Shall We Play A Game?


For Christmas I asked for a Game Boy Advance game named Mario vs. Donkey Kong. I got Donkey Konga, but not the aforementioned GBA title, which I wanted so badly I made a special trip into the local town to get on Boxing Day morning.


I haven’t stopped playing it since. Forget Fire Emblem, and all the other Super Mario Advance titles, even. Mario vs. DK is WHERE IT’S AT.

What makes this game even more incredible than it already is (I won’t go into details, this isn’t a review) happens to be the fact that Mario vs. DK is in fact a basic port of an earlier game called Donkey Kong ’94 for the Game Boy (Classic), which in itself is a port of the original Donkey Kong arcade game! The GB version added to that, and Mario vs. DK adds even more.


Now, I was daydreaming recently, as a friend of mine asked me if she could play on my GBA, and I said sure. She enjoyed Mario vs. DK, but found the puzzles a little too hard. What she needed, I reasoned, was a straight platformer. One where you pick things up, and race through the levels. Something slick and playable, but fun and not too taxing. Something, one might say, green.


I envisioned a world where Superfrog has been a classic Game Boy title. Can you imagine it? Holding one of those old, chunky Game Boys, playing Superfrog! Magnificent! Wonderful! And incredibly geeky…


So geeky, in fact, that I even wrote a list of categories regarding how Superfrog might work on the Game Boy…


List Of Categories Regarding How Superfrog Might Work On The Game Boy


1)      Graphics. This is a little puzzling. All Game Boy games were made to work in a monochrome fashion, yet there must have been some degree of colour in the programming. Plug a GB game into a Super Game Boy, a GB player, a GB Colour or a GBA, and the game will immediately look like it’s been fed steroids. That, or it will be in colour – rather basic colour, agreed, but colour. The problem with Superfrog is that colour is a very important factor to it – you can tell where the secret passages are because they are a slightly different shade from the rest of the walls, and so on. Superfrog himself, being a frog, needs to be green. However, we have to remember that this is Game Boy… I don’t see the problem with having the outlines of the Superfrog sprite in black, with a little shading of his body, but nothing too complex. Well, I do, but, anyway…

2)      Gameplay. Easy as hell. Consider the controls of Superfrog for a minute. Jump = Button A. Fire = Button B. Move = Control Pad. Taking into account that’s all that Superfrog does, this could easily work. Think… you’re on an ice slope in World 5. You slide along. Hit A to launch yourself into the air, and pummel B… he flaps the wings. Marvellous!

3)      Lastability. Again, this isn’t a problem. Let’s do some basic maths. Six worlds, four levels in each = 6 x 4 = 24 levels. Add Project F and the Final Battle = 26 levels. The aforementioned Donkey Kong ’94 had one hundred levels, PLUS the original 4-level arcade game as a starter world! There’s definitely enough space in the GB cart to hold all of Superfrog, if not twice! (Anyone remember Super Mario Land? You could play through that game and then you could play through a new version of the same!)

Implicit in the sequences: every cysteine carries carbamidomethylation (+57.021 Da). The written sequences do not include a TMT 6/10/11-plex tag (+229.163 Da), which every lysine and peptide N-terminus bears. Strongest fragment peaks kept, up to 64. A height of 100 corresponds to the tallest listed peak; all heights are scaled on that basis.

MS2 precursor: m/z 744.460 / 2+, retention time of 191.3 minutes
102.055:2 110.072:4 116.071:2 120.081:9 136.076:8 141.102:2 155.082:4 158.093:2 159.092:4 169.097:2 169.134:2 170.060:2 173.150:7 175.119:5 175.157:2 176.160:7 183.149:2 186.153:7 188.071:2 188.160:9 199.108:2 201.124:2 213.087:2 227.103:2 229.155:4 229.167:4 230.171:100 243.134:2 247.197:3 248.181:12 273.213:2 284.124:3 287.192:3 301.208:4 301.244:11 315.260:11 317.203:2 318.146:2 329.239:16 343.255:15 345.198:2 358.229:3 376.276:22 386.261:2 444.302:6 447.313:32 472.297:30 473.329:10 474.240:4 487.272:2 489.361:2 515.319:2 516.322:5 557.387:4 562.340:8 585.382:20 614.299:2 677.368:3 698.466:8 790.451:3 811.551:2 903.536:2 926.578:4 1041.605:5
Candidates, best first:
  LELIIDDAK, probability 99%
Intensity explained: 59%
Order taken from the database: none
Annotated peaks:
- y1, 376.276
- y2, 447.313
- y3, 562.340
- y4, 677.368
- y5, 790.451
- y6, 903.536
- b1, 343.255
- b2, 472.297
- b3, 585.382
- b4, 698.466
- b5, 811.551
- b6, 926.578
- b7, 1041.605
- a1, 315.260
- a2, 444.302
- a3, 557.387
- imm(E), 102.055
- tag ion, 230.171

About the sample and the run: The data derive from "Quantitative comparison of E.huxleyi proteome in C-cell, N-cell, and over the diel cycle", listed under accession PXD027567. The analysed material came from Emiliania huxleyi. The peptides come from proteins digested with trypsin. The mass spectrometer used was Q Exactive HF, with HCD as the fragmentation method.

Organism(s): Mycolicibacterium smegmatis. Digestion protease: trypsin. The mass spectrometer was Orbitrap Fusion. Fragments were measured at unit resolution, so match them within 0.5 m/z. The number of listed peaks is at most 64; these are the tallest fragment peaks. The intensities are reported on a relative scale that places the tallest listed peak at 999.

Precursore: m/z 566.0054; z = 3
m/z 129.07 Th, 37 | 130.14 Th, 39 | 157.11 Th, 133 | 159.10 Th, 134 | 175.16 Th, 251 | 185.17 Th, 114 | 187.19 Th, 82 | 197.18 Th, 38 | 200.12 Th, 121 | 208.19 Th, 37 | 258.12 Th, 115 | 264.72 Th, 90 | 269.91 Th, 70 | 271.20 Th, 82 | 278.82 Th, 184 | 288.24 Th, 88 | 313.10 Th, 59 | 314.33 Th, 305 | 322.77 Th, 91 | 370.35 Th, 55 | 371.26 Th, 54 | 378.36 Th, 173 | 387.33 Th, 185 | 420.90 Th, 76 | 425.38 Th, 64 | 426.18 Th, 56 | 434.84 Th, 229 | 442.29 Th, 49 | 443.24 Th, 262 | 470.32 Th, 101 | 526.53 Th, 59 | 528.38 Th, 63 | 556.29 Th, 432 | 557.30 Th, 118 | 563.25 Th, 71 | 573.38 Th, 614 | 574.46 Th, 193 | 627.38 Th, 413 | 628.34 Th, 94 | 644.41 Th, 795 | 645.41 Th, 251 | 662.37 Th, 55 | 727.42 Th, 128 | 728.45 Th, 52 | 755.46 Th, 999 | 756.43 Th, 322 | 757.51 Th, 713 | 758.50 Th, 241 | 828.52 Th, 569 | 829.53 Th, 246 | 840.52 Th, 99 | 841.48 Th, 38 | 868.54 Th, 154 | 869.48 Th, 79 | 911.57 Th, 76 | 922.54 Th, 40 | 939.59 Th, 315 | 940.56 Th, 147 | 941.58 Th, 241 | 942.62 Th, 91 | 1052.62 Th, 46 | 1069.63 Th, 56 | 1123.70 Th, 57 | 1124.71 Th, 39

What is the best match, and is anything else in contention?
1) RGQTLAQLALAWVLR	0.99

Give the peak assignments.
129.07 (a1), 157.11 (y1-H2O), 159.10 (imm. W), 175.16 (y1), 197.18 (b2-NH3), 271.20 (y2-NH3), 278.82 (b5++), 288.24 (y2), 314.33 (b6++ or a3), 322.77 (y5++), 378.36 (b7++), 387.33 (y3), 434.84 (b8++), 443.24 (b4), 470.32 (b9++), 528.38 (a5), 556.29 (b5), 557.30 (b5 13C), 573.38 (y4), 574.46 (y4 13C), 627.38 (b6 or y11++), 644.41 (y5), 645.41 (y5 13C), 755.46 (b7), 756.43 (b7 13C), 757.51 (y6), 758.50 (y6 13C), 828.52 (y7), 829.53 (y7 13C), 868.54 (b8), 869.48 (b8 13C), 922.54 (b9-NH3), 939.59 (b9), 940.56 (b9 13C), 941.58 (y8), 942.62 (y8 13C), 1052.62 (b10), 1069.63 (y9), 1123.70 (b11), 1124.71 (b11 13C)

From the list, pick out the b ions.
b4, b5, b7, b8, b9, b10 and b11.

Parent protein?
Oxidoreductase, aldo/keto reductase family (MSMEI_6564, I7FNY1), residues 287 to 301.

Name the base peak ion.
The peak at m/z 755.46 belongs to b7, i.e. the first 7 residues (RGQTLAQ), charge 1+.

4)      Music. Definitely the best thing about the game. Now, I don’t know about you, but I really like Game Boy music. For a basic machine, it pulls off sound incredibly well. The Dr. Mario ‘Fever’ theme still remains one of my favourite video game scores – and so many more. Remember the music from Pokémon? Put me next to a GB and have the music from Superfrog blasting out of it; I won’t complain!

5)      Improvements. Taking Donkey Kong ’94 into account again here… the original DK, plus a hundred new levels. How about the Witch reanimating and making off with Superfrog’s girlfriend, after she has been turned into a frog… OR, making off with Superfrog? In desperation, he chucks (anyone notice the pun? ‘Chucks’? No?) a bottle of Lucozade at her… commence four new levels, in a fast ‘chase’ style, in order for him/her to rescue his/her Beloved, with the Witch finally running into a wall at the end, or something? Maybe six new worlds are a bit too much, but a few good chase scenes would really spice it up, don’t you think?

6)      Porting. There are three existing versions of Superfrog – Amiga, Amiga CD32, and PC. They are all (basically) the same game. Annoyingly, it’s one classic 16-bit title that hasn’t been ported to a cartridge console of any type. The only problem (apart from re-coding to a cartridge!) would be downgrading it a little, from 16 to 8 bits. As we’ve already discussed, the graphics would need to be somewhat grayscaled. Surely that would be enough… in fact, I think that the only reason Team17 didn’t port Superfrog to the Game Boy was Worms!



So, as I have illustrated quite clearly here, Superfrog would make the perfect Game Boy Classic title and would probably have sold thousands. But instead, Team17 released a poor port of Worms and their future in handheld consoles was sealed as unsuccessful. Damn it!


And a few years later, Game Boy Advance owners would unearth their old GB Classics with Superfrog still inside them. They would play through the game and marvel at its brilliance, then Nintendo would approach Team17 with the idea of a version of Superfrog for Game Boy Advance, and a whole new generation of gamers would discover the joys of frogs, witches, princesses, spuds and Lucozade.


Superfrog vs. Donkey Kong, anyone?